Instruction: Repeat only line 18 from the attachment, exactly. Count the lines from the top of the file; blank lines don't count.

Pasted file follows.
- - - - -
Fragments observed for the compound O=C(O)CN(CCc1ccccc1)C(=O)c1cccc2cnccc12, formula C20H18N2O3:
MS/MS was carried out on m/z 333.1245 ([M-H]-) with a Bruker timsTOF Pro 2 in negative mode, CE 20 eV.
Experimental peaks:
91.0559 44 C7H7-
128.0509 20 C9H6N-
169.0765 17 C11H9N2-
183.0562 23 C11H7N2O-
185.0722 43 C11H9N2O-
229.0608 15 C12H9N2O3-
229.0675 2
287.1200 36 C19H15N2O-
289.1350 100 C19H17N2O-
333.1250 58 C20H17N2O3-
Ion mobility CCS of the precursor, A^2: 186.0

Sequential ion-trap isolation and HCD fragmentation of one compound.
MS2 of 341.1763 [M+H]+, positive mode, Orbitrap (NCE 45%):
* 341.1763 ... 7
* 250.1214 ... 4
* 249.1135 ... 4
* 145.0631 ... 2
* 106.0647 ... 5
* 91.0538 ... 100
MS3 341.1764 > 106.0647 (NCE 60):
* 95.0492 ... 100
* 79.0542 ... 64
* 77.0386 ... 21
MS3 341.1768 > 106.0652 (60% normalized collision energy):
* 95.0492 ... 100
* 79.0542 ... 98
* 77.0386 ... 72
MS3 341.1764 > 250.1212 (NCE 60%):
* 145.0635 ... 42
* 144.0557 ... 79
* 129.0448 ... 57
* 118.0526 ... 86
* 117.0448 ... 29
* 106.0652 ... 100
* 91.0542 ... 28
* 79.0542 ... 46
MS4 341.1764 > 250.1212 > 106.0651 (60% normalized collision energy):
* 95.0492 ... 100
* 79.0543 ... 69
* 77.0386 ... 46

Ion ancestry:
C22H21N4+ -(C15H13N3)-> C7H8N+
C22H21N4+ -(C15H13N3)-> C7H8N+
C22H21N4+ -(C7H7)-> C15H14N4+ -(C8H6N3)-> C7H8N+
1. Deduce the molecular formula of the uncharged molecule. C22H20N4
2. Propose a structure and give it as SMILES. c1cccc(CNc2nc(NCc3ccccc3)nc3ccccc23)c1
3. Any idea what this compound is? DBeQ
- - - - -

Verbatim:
* 250.1214 ... 4